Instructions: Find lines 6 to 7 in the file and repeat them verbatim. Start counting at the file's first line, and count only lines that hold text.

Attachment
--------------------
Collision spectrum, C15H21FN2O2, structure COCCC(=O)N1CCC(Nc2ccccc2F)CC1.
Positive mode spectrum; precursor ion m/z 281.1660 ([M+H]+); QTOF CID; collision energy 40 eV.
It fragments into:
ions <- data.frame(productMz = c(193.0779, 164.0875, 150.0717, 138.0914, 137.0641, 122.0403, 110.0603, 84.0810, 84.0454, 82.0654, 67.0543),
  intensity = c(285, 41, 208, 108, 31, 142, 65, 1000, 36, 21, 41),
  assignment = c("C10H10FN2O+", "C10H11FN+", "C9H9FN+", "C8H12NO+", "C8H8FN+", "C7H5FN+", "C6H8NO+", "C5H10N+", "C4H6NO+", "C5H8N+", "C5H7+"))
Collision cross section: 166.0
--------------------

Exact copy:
  assignment = c("C10H10FN2O+", "C10H11FN+", "C9H9FN+", "C8H12NO+", "C8H8FN+", "C7H5FN+", "C6H8NO+", "C5H10N+", "C4H6NO+", "C5H8N+", "C5H7+"))
Collision cross section: 166.0